I first read this book when I was about 13 but didn’t really get it at the time. Now I am in my 40s, I can look back with hindsight and admit that I didn’t get it. But that’s ok. Not everybody gets Stephen King all of the time, not even his long term fans. Much of his earlier work follows a theme, and IT is probably the one that most typifies that.
The setting is 1958 and 1984. In 1984, A group of friends known from their childhood as “The Loser’s Club” are called from across the USA back to their home town of Derry, Maine. Derry is a fictional place and the setting for many of his books, although it is heavily based on Bangor. Anyway, they are called back to Derry because something is happening again. In 1958, we see a spate a child murders and the forming of a ragtag group of eclectic friends centred on one boy whose brother was killed by a creature in the sewers. Each are also targets for the town bully. This is “The Loser’s Club”.
Every 25-30 years, there is a cycle of child killings in Derry. The last time it happened, our group of protagonists – stuttering Bill, overweight Ben, Mike is the only black boy in Derry in the 1950s, tomboy Beverley the group’s only girl who has a physically abusive father, the cocksure Richie, Edward the hypochondriac, and Stanley the Jew. This mix of “losers” come together in a pact. Following a battle in which the town’s bully and his minions are fought back, their friendship is forever cemented.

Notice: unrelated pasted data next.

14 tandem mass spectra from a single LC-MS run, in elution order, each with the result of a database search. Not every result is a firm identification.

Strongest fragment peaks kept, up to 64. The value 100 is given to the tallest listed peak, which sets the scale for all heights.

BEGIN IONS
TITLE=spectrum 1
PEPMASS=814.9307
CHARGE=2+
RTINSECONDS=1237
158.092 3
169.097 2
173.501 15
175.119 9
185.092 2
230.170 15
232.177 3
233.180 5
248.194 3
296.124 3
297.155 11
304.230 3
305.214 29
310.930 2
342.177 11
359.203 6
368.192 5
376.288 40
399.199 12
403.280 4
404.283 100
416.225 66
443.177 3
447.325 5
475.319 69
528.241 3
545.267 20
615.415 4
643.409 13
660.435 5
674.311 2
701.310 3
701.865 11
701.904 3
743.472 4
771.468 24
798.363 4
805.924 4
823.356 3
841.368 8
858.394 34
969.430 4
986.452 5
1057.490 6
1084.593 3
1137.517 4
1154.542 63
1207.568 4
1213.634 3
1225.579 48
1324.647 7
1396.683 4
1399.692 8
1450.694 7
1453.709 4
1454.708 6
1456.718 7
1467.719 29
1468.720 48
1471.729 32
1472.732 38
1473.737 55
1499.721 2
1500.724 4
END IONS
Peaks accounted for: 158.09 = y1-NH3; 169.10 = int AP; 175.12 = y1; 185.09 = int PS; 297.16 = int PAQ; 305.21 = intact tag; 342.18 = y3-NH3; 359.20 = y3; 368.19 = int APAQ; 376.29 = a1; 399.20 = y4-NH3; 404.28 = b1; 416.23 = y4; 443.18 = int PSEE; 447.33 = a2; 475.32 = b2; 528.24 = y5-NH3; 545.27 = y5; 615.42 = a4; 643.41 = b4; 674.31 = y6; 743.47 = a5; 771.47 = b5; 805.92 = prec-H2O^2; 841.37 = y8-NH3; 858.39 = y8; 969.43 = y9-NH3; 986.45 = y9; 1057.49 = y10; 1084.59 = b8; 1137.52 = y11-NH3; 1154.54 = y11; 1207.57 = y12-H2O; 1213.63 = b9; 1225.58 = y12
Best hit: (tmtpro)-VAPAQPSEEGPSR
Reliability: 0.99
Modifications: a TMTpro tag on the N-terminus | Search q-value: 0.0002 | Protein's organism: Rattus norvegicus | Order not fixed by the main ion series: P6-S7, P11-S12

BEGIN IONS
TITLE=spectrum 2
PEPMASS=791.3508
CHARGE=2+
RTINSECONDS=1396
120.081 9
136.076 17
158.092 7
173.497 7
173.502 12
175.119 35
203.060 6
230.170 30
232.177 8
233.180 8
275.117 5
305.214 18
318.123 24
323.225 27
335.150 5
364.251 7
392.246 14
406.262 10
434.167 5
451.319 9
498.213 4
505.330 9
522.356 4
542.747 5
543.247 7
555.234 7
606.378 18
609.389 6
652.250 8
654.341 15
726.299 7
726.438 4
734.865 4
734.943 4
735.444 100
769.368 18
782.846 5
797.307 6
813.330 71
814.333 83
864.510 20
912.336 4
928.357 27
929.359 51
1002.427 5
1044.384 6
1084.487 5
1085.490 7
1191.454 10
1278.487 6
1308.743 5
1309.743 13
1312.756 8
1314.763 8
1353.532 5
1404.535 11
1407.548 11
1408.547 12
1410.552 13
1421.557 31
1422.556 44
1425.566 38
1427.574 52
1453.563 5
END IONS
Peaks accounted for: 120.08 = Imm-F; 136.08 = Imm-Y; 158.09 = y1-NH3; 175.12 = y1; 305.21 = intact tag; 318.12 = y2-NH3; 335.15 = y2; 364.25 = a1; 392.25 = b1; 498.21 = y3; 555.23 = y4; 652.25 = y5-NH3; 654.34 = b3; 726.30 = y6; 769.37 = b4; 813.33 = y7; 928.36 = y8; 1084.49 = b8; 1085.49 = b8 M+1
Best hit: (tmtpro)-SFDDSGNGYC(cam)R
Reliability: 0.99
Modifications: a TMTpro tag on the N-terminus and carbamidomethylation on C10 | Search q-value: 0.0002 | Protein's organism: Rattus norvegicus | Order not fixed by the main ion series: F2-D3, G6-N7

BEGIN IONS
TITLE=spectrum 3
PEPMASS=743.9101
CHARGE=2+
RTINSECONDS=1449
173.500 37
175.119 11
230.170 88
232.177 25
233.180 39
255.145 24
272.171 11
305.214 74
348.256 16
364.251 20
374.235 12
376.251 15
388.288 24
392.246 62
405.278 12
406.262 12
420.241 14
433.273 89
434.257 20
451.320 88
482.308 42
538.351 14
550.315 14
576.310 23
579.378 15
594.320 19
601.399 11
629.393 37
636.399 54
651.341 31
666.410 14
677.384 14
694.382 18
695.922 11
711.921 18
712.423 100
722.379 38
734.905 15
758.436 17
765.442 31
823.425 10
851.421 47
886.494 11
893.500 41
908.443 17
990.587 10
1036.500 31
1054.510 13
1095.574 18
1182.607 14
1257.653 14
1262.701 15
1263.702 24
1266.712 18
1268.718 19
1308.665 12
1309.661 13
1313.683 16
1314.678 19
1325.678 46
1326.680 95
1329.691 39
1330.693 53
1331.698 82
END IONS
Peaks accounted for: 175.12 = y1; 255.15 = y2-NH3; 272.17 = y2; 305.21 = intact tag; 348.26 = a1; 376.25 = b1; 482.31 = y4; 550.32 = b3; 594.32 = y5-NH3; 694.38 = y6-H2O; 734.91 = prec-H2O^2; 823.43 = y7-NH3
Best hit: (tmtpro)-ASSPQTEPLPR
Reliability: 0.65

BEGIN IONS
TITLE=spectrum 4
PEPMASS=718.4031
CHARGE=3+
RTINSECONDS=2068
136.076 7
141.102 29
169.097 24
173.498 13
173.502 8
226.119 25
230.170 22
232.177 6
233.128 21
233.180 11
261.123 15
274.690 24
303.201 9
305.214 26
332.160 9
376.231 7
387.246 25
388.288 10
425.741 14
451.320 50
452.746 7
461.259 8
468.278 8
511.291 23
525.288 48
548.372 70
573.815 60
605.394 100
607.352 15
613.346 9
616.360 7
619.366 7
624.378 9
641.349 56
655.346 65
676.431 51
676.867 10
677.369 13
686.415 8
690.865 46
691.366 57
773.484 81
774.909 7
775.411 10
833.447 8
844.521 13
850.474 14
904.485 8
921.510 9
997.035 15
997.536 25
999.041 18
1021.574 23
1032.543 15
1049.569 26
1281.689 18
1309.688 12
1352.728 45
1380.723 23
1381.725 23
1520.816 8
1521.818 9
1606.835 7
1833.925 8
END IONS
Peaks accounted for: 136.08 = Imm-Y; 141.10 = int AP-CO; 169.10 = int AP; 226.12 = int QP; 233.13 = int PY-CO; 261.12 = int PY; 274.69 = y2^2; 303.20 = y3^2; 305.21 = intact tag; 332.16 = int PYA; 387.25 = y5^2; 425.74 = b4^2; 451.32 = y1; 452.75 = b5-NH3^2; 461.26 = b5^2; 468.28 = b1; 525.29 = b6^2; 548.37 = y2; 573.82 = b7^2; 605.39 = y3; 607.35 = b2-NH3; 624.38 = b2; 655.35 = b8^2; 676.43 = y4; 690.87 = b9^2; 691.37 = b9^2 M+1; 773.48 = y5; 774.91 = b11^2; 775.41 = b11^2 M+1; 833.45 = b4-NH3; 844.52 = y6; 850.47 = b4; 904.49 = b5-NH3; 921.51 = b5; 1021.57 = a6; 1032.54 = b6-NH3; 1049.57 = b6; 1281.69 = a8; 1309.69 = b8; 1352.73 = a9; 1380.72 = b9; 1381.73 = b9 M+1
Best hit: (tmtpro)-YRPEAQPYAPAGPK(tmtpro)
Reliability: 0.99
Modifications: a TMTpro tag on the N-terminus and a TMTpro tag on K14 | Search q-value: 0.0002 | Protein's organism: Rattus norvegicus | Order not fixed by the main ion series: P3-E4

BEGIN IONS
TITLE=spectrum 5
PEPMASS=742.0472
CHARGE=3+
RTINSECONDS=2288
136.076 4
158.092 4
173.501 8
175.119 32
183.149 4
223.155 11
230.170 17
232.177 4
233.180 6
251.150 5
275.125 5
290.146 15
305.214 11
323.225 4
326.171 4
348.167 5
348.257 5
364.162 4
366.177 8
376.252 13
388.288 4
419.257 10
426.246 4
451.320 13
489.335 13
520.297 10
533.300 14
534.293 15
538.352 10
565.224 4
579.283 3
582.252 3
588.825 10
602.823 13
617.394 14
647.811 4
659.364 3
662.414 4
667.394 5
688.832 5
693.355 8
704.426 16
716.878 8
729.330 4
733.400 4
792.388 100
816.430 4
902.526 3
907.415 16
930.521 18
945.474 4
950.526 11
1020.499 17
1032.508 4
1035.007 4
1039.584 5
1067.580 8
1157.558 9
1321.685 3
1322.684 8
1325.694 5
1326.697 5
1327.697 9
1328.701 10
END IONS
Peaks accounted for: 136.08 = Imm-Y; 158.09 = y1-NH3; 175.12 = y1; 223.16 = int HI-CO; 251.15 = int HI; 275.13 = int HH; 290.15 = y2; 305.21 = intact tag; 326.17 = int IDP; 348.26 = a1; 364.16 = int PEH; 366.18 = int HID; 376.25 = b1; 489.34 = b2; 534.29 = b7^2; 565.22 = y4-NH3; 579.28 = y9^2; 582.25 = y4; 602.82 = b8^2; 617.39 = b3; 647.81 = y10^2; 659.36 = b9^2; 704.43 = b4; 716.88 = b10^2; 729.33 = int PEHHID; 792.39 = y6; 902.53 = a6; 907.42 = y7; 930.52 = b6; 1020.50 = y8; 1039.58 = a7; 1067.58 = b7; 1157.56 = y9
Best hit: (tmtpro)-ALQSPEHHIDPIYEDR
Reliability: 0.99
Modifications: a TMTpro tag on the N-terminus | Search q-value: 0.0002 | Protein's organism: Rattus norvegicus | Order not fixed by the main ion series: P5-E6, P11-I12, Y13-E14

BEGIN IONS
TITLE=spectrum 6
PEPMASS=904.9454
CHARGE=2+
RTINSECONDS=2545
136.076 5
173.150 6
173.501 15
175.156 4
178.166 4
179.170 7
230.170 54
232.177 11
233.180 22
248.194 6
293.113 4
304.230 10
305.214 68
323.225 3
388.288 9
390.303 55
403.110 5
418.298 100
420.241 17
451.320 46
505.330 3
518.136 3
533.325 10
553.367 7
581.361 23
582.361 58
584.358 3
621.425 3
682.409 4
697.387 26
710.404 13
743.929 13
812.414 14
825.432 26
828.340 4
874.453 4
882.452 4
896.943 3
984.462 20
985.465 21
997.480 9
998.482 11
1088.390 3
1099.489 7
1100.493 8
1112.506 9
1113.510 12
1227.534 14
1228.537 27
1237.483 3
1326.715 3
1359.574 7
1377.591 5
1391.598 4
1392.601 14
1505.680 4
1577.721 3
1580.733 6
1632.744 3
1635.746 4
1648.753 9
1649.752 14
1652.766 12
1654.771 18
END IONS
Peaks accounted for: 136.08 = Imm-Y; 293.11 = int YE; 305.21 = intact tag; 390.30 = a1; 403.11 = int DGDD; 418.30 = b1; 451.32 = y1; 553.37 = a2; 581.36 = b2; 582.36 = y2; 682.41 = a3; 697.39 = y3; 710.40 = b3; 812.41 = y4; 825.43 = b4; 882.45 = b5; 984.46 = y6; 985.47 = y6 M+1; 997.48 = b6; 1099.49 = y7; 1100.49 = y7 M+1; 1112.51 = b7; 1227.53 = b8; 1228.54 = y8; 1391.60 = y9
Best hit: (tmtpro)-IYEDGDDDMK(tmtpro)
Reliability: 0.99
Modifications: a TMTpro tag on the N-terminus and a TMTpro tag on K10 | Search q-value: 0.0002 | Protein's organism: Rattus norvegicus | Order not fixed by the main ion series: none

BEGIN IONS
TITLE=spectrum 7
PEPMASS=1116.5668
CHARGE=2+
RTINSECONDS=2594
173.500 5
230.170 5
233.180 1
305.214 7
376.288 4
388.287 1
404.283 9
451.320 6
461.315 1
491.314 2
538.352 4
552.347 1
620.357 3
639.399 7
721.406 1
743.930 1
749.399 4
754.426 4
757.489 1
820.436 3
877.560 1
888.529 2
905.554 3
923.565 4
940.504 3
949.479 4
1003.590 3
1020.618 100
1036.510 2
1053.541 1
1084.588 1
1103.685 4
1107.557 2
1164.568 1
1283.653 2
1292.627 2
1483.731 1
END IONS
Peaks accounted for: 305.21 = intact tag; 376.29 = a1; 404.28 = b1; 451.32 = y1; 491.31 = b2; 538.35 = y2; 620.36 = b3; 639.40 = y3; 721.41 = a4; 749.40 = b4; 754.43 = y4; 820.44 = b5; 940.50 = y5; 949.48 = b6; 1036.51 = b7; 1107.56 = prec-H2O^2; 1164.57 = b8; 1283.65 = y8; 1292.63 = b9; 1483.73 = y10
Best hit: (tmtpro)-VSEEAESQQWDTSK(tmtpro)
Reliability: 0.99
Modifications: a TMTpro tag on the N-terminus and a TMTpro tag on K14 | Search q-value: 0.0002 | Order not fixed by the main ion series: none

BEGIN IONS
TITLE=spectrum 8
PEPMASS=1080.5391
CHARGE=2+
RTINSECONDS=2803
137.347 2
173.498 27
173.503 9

Yet there is another threat looming – the titular “IT”. The thing that mostly appears as a clown carrying helium filled balloons killed Billy’s brother and Billy wants revenge. The characterisation progresses in two different time periods. We see their friendship develop in 1958 and we see how they have changed but still remain the same people in 1984-5. In both time periods, “IT” torments them. It does everything it can to sow discord and panic amongst their group. “IT” knows that it is weak while they are strong and vice versa. It picks at them one by one, preying on their fears.
This is a story of friendship and of growing up – those things that put strain on friendships but also those tragedies that bring us and keep us together. The titular “IT” is an ever-present threat, but actually does not appear all that much for most of the book. “IT” is a clever mcguffin and a primary antagonist all in one. We know “IT” is real, but much of what the thing represents is about the struggles and traumas of growing up, something to which we can all relate. That, in essence, is what IT is all about.
“IT” is (to my knowledge), King’s longest book in terms of wordage. The paperback of The Stand is just short of 1100 pages. This is just short of 1400, so it is an immense and daunting book. Yet, like The Stand, at no point does it feel dragged out. Modern publishing has demonstrated time and time again just how easy it is to over-write to the point of unnecessarily bloating a book. Length does not mean quality, but King does it in style. Every page. ever word, every lengthy chapter here does count. Only with this density can you see the importance of the characters, their lives and what happened to them as they face “IT”. That’s the beauty of this book. It is very (and perhaps surprisingly for a horror) character driven. The back story of each character, both their childhood and everything that happens to them between 1958 and 1984-5, is relevant to what will happen to them as they face “IT” one last time.
This is a modern masterpiece in horror books. The 1990s TV series didn’t quite do it justice, but I hope the 2017 film will do so. Either way, this book stands as a modern classic of the genre.